» » Liberal Peace, Liberal War: American Politics and International Security (Cornell Studies in Security Affairs)

Download Liberal Peace, Liberal War: American Politics and International Security (Cornell Studies in Security Affairs) epub

by John M. Owen IV

Liberal democracies very rarely fight wars against each other, even though they go to war just as often as other types of states do. John M. Owen IV attributes this peculiar restraint to a synergy between liberal ideology and the institutions that exist within these states. Liberal elites identify their interests with those of their counterparts in foreign states, Owen contends. Free discussion and regular competitive elections allow the agitations of the elites in liberal democracies to shape foreign policy, especially during crises, by influencing governmental decision makers. Several previous analysts have offered theories to explain liberal peace, but they have not examined the state.

This book explores the chain of events linking peace with democracies. Owen emphasizes that peace is constructed by democratic ideas, and should be understood as a strong tendency built upon historically contingent perceptions and institutions. He tests his theory against ten cases drawn from over a century of U.S. diplomatic history, beginning with the Jay Treaty in 1794 and ending with the Spanish-American War in 1898. A world full of liberal democracies would not necessarily be peaceful. Were illiberal states to disappear, Owen asserts, liberal states would have difficulty identifying one another, and would have less reason to remain at peace.

Download Liberal Peace, Liberal War: American Politics and International Security (Cornell Studies in Security Affairs) epub
ISBN: 0801486904
ISBN13: 978-0801486906
Category: Other
Subcategory: Humanities
Author: John M. Owen IV
Language: English
Publisher: Cornell University Press (October 12, 2000)
Pages: 264 pages
ePUB size: 1646 kb
FB2 size: 1829 kb
Rating: 4.3
Votes: 997
Other Formats: azw doc lit lrf

Brooks conducts research that shows and explains why liberal democracies are peaceful to likeminded societies. Specifically Brooks purports to show that perceptions among societal elites and the citizenry determine the likelihood that nations experiencing political conflict will go to war. Brooks cites numerous case studies from the early 18th century until the Spanish-American War to support his hypothesis. What is apparent from the research is that war is dependent on the perceptions that opposing poltical elites have regarding the level of representative governance in the adversarial nation. For example, the USA did not initiate war with Spain in the middle 18th century because Americans did not want to undermine the nascent republican government in Spain. Similarly, wars with Great Britain in the middle 18th century were averted because influential sectors of the British society viewed America's republican government as non-threatening and admirable, particularly after the elimination of slavery. In contrast, the USA went to war with Spain in the late 18th century because the monarchy had secured power from the republicans. Likewise, the US went to war with both France and Great Britain in the early 18th century because American Federalists considered the French despotic while the Republicans felt the British monarchy equally oppressive.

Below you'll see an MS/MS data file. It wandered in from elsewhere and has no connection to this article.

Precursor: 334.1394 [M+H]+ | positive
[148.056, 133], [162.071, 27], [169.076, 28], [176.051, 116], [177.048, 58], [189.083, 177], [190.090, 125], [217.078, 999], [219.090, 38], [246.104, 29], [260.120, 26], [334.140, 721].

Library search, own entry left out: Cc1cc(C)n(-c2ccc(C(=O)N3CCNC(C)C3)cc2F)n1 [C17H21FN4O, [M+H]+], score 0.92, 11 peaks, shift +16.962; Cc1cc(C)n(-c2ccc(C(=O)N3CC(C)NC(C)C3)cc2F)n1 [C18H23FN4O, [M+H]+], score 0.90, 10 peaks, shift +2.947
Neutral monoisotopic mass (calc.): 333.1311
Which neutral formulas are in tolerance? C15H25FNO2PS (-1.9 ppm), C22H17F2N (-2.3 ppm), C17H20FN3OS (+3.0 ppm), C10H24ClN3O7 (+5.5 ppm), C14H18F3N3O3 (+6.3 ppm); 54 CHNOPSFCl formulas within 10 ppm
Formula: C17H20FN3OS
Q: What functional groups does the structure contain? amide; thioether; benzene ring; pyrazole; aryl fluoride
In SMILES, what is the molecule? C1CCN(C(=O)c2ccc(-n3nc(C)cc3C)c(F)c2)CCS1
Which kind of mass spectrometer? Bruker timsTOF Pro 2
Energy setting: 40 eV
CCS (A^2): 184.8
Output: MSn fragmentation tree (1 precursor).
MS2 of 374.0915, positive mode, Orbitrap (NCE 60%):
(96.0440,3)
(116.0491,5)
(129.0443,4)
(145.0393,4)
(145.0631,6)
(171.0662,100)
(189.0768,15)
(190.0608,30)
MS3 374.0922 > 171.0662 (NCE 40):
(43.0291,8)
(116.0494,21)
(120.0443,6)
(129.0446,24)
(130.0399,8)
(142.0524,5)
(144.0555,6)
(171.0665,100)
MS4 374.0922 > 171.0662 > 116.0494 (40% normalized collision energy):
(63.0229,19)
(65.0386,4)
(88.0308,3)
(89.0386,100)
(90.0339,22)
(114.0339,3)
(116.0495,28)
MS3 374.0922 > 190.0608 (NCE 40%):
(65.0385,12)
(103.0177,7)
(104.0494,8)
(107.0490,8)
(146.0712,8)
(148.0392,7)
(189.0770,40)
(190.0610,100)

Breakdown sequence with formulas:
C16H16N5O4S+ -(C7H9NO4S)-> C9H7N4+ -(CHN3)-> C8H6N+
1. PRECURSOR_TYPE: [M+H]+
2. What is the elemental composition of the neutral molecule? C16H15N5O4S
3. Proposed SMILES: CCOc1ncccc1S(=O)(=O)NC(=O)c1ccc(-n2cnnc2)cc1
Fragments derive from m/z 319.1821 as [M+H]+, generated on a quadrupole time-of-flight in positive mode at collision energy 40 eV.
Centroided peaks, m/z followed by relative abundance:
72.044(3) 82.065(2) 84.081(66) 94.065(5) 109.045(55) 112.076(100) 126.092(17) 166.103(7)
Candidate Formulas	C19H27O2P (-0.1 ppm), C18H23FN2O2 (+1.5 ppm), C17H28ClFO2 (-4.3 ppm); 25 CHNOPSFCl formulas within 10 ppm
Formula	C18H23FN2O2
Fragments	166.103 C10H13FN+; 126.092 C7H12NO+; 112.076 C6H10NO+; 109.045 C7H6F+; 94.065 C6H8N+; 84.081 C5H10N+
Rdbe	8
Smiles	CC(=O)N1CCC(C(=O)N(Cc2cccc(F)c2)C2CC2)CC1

In sum, an interesting book that does a good job explaining the hypothesis in early chapters and later cites case studies to examine the validity and reliability of the hypothesis of liberal peace with like minded societies.
Excellent work. Clearly defines how the word "liberal" is applied and how other institutions and players utitize the word to describe their posturing and tactics. Once he has you clearly understanding just exactly what "liberal" is, at least in his application, there isn't a muddy sentence in the whole work. Extremely well written, concise, no ambiguity. Clearly defines a logical path to systems of application that are rational for today's world.
Liberal Peace, Liberal war gives an intriguing look into the thought processes of liberal countries in concern to peaceful and conflictual relations with other countries that it sees to be either liberal or illiberal. This books give a new approach to the role of national values and institutions in shaping of foreign policy.